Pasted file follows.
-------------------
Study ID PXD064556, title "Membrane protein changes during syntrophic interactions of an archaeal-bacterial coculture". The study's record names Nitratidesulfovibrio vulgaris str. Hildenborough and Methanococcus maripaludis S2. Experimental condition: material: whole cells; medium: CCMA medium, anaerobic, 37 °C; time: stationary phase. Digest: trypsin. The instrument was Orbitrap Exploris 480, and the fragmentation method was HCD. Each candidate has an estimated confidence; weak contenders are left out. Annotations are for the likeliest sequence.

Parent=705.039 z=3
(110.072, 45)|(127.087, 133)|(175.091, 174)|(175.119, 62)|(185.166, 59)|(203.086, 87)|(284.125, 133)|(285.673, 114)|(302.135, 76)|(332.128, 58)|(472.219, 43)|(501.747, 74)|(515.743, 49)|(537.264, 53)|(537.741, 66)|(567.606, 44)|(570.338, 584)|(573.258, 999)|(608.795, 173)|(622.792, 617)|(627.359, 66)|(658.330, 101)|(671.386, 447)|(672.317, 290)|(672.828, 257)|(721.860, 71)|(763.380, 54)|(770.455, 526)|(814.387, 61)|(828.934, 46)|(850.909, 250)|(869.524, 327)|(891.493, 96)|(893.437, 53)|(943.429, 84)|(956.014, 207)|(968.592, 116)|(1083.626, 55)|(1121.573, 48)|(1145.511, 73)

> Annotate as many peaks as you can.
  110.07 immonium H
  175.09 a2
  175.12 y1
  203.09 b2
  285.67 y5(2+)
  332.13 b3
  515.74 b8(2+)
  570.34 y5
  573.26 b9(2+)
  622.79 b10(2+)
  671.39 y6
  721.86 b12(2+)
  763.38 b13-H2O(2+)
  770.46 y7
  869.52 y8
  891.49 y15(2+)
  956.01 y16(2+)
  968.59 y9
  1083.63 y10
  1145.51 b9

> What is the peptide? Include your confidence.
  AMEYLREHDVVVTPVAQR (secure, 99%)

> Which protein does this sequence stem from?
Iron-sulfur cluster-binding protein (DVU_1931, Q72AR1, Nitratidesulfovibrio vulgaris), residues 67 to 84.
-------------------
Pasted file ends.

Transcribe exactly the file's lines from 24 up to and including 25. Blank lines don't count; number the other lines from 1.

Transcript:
  1145.51 b9

> What is the peptide? Include your confidence.